Handling Clients Overseas – Tips for the International Information Marketer

I was working in Asia a few years back, in a private school on
a small peninsula, far outside of one of this country’s largest
cities. For a time, I was the only native English speaker for
quite a distance and the only Caucasian for an even greater
distance beyond that. But I really enjoyed the solitude of being
by myself and learning the life of this new country by
interacting with my students and colleagues. But humans are
social creatures, especially with their own brood, so every day,
I would check my e-mail to see who from North America had
written.

E-mail was, and still is, pretty quick. I would shoot my mom or
dad a message the night before, and wake up to the replied
message in my inbox. Years before, when I lived with my
father in South Korea where he worked as a chemist, it used to
take well over three weeks to get a letter or package by mail.
Obviously correspondence has gotten quicker now and, as an
info marketer, you are going to be dealing with people across
oceans and miles away from your home. This is a good thing —
when you talk about expanding business, you can really do it
now.

With this added marketing advantage, you should know some
rules of the road first:

— Simple Written Language: Unless you are multilingual and
can do translations of your information products, you are likely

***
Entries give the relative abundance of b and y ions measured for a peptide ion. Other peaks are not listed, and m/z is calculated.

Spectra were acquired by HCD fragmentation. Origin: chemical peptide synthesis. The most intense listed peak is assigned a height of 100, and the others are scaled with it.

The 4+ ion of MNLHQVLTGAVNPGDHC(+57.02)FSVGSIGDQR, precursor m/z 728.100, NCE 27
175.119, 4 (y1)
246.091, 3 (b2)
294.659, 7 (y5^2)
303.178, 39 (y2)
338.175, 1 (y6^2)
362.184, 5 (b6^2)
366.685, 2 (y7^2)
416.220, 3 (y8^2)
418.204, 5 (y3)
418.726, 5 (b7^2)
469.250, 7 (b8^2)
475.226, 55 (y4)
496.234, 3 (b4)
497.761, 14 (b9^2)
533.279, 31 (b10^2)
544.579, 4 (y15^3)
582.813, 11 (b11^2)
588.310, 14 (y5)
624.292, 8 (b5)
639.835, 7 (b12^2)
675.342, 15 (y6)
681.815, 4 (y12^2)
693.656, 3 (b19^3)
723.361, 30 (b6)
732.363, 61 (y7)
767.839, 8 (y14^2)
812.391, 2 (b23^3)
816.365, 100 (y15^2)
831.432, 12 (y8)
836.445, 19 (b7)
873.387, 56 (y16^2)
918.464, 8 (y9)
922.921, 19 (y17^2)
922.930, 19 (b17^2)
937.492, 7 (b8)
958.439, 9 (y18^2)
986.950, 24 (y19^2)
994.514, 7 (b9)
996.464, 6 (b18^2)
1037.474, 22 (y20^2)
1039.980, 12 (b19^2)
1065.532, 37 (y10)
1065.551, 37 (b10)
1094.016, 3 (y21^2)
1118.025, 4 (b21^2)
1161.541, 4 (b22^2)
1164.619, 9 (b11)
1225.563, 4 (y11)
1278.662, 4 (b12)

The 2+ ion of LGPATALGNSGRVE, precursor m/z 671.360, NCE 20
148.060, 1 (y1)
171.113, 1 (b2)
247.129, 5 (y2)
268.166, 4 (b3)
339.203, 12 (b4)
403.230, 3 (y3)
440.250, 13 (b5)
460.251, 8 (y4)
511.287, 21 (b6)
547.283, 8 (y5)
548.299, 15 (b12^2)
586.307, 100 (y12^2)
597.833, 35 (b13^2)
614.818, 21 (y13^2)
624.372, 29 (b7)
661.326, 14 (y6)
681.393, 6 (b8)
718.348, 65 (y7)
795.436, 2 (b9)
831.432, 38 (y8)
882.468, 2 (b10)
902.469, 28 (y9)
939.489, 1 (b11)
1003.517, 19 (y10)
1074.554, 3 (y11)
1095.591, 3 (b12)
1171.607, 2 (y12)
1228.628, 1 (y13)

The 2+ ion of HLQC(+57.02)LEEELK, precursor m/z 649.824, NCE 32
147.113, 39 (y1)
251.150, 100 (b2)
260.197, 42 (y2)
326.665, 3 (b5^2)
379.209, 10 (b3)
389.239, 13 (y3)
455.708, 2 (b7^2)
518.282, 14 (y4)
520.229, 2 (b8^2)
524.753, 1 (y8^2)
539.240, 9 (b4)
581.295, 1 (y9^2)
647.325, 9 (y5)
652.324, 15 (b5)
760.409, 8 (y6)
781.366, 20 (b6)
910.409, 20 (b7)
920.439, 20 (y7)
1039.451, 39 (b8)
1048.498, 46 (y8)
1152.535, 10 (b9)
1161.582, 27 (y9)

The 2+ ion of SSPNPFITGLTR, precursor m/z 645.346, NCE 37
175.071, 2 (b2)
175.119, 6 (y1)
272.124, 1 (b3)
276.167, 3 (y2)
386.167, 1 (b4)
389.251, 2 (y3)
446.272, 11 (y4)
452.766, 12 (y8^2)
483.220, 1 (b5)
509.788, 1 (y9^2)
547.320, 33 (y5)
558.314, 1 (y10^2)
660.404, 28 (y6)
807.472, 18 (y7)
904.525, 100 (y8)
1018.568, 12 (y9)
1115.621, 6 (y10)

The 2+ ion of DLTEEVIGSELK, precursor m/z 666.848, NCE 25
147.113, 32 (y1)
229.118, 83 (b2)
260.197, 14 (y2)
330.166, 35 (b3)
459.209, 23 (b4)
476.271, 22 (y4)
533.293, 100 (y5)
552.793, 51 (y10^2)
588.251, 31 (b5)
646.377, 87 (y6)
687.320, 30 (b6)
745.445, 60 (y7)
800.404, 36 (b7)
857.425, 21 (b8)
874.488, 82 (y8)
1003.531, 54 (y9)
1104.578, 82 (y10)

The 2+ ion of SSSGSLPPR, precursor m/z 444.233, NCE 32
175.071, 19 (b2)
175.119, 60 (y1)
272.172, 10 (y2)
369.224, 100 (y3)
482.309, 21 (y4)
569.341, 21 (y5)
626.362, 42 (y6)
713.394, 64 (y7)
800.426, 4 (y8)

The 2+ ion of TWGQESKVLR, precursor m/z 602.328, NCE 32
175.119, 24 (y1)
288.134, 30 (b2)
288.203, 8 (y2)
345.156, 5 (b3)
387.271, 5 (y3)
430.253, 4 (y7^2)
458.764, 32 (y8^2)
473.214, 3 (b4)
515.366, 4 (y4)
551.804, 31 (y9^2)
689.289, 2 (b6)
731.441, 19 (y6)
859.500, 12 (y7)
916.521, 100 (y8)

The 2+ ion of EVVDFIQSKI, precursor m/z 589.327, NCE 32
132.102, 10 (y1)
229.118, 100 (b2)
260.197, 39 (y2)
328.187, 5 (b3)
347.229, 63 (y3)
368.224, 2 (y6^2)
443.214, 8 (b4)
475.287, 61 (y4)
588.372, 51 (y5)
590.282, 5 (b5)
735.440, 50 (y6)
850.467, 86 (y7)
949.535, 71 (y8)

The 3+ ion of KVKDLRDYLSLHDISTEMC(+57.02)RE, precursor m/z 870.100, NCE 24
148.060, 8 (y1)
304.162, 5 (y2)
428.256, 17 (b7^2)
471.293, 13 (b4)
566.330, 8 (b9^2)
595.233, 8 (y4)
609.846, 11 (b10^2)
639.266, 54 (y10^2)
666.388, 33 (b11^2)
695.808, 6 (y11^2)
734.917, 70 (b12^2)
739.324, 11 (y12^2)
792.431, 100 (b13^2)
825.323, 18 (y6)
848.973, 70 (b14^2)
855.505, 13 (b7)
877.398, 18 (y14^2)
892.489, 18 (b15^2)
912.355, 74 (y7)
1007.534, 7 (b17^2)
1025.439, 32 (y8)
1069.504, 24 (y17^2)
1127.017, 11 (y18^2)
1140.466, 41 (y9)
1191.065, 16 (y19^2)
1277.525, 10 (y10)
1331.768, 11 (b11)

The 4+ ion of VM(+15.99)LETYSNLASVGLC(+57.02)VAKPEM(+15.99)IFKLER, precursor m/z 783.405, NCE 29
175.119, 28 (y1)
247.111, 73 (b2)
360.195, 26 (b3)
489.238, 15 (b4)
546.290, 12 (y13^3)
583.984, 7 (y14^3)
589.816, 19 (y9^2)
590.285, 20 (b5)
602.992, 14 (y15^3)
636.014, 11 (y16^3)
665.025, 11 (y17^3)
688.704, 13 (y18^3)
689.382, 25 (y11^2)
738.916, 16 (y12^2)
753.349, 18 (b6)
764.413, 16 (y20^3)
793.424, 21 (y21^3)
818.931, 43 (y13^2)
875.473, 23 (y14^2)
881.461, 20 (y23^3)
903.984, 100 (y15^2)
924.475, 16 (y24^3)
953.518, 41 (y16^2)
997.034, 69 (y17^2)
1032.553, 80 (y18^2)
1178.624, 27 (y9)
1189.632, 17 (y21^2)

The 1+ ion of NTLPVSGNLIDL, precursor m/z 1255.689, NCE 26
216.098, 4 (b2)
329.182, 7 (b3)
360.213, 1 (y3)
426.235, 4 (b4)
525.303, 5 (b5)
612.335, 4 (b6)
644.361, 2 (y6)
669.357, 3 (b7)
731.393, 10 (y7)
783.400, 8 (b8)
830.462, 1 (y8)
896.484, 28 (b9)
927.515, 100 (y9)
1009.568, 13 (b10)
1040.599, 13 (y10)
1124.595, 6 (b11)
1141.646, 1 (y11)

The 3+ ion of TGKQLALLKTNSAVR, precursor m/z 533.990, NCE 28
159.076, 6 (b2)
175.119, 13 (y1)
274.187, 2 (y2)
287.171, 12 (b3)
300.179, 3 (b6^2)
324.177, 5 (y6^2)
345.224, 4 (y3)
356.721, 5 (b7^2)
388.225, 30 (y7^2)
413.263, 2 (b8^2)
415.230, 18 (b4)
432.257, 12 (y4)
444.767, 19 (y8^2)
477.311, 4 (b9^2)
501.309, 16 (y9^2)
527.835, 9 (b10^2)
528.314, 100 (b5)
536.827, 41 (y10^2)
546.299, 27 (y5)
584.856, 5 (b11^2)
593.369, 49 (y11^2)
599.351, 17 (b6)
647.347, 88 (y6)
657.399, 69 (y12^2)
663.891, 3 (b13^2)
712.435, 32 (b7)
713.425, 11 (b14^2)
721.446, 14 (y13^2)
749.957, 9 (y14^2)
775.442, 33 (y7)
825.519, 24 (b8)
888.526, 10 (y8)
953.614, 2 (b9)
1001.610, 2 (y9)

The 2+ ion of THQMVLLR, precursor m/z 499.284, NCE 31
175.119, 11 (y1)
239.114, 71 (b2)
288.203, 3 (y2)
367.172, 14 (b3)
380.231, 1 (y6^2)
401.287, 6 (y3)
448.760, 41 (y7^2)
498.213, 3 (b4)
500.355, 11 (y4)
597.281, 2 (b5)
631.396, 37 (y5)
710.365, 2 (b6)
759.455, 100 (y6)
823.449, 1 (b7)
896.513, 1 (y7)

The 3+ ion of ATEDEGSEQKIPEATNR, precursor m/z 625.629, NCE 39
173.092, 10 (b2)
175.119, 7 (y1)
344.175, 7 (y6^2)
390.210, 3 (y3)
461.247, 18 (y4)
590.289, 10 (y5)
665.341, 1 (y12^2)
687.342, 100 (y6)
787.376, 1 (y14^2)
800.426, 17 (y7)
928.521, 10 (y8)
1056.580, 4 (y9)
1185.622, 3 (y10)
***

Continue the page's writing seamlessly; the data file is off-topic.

going to be dealing with exclusively native English speakers.
That is, residents of North America, the British Isles,
Australasia, parts of the Caribbean and, if possible, South
Africa. Each one of these area’s English is different and often
informed with slang or indigenous language influences, e.g.
Gaelic. There’s no way to be hip to them all, so just keep the
writing simple. It really will broaden your market and make it
easy for anyone who speaks English.

— Currency Changes: If you decide to market your product to
other countries outside of your own, great. Just don’t forget that
the coins in your pocket are not necessarily of the same value
as the ones in someone’s from Waterford, Auckland, or
Kingston. Keep abreast of the market value of your client’s
currency and be ready to do a conversion, so they know what
they will be paying for your product with their own money.

— Delivery Costs: We’ve all seen those infomercials on
television. You see the price of an appealing product, and it
looks good, but you have to take into account shipping and
handling on top of that. Be ready to give this information to
your customers as well. Call your postal or courier service and
get an estimate of what the product would cost to ship abroad.

— Government Regulations: This is very important. Before you send
anything, check with your postal service or government web
sites to see if there are any legalities as to what you can or
cannot ship to another country. It will save you a hassle later
on. A friend once wanted to mail a bottle of wine to a family
member working in a country where alcohol was banned. You
have no idea what kind of trouble it put the two of them in.

A lot of people say “the world is getting smaller” as a figure of
speech. In terms of modern communicationFind Article, it is. But you
should utilize this as an info marketer. A client base in Cape
Town is as good as one down the street.